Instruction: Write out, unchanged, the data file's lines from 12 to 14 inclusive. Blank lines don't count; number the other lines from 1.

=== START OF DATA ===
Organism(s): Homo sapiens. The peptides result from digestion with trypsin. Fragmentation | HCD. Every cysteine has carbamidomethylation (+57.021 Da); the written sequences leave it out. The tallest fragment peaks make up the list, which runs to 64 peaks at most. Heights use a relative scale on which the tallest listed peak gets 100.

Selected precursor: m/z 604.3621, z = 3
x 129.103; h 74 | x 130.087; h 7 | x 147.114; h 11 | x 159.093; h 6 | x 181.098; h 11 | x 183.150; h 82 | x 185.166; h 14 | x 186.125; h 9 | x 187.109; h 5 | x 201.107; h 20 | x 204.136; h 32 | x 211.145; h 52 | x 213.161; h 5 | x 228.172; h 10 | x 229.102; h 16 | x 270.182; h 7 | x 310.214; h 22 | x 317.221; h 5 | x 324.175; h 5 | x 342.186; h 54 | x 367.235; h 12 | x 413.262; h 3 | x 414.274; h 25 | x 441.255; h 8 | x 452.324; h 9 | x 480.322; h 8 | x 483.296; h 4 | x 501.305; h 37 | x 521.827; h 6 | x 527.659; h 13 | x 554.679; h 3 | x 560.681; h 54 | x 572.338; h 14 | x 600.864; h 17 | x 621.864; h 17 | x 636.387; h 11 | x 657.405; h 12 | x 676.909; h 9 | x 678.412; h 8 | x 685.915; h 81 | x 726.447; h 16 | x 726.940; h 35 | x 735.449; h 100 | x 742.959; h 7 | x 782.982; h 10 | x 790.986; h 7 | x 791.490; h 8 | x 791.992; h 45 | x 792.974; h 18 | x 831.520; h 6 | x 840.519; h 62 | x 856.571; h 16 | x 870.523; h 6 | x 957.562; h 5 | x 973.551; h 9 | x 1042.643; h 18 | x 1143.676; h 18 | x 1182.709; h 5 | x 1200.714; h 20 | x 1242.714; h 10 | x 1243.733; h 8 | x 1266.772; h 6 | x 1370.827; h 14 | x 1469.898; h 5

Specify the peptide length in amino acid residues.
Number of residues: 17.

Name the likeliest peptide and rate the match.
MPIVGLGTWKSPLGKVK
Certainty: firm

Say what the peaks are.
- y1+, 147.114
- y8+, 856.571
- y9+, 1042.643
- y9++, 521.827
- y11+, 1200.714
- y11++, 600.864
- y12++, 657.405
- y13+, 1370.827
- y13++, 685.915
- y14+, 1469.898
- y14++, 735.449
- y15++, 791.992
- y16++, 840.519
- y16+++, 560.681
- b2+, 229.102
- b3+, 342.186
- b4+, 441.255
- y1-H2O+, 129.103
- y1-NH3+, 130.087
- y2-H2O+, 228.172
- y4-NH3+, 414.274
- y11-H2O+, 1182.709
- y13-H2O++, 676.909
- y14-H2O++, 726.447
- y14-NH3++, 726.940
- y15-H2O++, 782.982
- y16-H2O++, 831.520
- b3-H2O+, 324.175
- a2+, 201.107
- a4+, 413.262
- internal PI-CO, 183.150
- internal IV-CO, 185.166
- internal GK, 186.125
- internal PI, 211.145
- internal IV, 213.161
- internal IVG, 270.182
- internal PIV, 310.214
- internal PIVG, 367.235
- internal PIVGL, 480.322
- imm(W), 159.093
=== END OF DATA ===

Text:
- y9+, 1042.643
- y9++, 521.827
- y11+, 1200.714